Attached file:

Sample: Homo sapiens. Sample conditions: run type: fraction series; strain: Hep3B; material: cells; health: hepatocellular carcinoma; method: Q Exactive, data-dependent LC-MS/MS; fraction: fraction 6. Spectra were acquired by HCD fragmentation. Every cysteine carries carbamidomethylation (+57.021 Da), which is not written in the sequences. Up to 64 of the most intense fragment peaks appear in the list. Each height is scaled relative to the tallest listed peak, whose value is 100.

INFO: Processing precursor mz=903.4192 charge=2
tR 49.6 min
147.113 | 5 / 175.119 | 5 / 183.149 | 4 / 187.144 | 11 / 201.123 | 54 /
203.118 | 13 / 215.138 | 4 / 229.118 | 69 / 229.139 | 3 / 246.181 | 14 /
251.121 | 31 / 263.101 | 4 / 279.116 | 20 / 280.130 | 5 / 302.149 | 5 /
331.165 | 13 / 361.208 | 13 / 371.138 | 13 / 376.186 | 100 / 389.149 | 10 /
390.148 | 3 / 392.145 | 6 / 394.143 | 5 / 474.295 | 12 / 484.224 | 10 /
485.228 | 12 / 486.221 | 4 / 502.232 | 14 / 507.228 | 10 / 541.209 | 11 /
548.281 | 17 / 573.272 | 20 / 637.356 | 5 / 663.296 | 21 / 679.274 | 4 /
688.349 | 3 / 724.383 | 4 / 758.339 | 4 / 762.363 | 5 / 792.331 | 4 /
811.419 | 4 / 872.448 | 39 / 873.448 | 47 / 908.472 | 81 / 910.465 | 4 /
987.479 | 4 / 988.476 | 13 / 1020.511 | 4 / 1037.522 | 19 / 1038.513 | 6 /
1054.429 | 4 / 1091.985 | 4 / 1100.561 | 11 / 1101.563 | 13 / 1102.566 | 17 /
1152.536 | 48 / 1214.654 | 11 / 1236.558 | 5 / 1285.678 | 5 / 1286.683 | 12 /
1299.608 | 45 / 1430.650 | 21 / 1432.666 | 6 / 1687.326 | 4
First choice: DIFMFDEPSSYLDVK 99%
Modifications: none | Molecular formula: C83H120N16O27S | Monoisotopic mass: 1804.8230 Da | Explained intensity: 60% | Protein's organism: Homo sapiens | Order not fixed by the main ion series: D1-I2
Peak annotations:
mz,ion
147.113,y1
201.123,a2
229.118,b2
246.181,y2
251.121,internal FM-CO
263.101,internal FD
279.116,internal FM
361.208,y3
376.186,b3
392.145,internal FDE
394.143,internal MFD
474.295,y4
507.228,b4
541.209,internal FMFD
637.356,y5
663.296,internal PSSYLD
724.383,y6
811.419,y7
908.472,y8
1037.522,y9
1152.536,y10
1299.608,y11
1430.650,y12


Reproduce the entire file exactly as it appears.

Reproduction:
Sample: Homo sapiens. Sample conditions: run type: fraction series; strain: Hep3B; material: cells; health: hepatocellular carcinoma; method: Q Exactive, data-dependent LC-MS/MS; fraction: fraction 6. Spectra were acquired by HCD fragmentation. Every cysteine carries carbamidomethylation (+57.021 Da), which is not written in the sequences. Up to 64 of the most intense fragment peaks appear in the list. Each height is scaled relative to the tallest listed peak, whose value is 100.

INFO: Processing precursor mz=903.4192 charge=2
tR 49.6 min
147.113 | 5 / 175.119 | 5 / 183.149 | 4 / 187.144 | 11 / 201.123 | 54 /
203.118 | 13 / 215.138 | 4 / 229.118 | 69 / 229.139 | 3 / 246.181 | 14 /
251.121 | 31 / 263.101 | 4 / 279.116 | 20 / 280.130 | 5 / 302.149 | 5 /
331.165 | 13 / 361.208 | 13 / 371.138 | 13 / 376.186 | 100 / 389.149 | 10 /
390.148 | 3 / 392.145 | 6 / 394.143 | 5 / 474.295 | 12 / 484.224 | 10 /
485.228 | 12 / 486.221 | 4 / 502.232 | 14 / 507.228 | 10 / 541.209 | 11 /
548.281 | 17 / 573.272 | 20 / 637.356 | 5 / 663.296 | 21 / 679.274 | 4 /
688.349 | 3 / 724.383 | 4 / 758.339 | 4 / 762.363 | 5 / 792.331 | 4 /
811.419 | 4 / 872.448 | 39 / 873.448 | 47 / 908.472 | 81 / 910.465 | 4 /
987.479 | 4 / 988.476 | 13 / 1020.511 | 4 / 1037.522 | 19 / 1038.513 | 6 /
1054.429 | 4 / 1091.985 | 4 / 1100.561 | 11 / 1101.563 | 13 / 1102.566 | 17 /
1152.536 | 48 / 1214.654 | 11 / 1236.558 | 5 / 1285.678 | 5 / 1286.683 | 12 /
1299.608 | 45 / 1430.650 | 21 / 1432.666 | 6 / 1687.326 | 4
First choice: DIFMFDEPSSYLDVK 99%
Modifications: none | Molecular formula: C83H120N16O27S | Monoisotopic mass: 1804.8230 Da | Explained intensity: 60% | Protein's organism: Homo sapiens | Order not fixed by the main ion series: D1-I2
Peak annotations:
mz,ion
147.113,y1
201.123,a2
229.118,b2
246.181,y2
251.121,internal FM-CO
263.101,internal FD
279.116,internal FM
361.208,y3
376.186,b3
392.145,internal FDE
394.143,internal MFD
474.295,y4
507.228,b4
541.209,internal FMFD
637.356,y5
663.296,internal PSSYLD
724.383,y6
811.419,y7
908.472,y8
1037.522,y9
1152.536,y10
1299.608,y11
1430.650,y12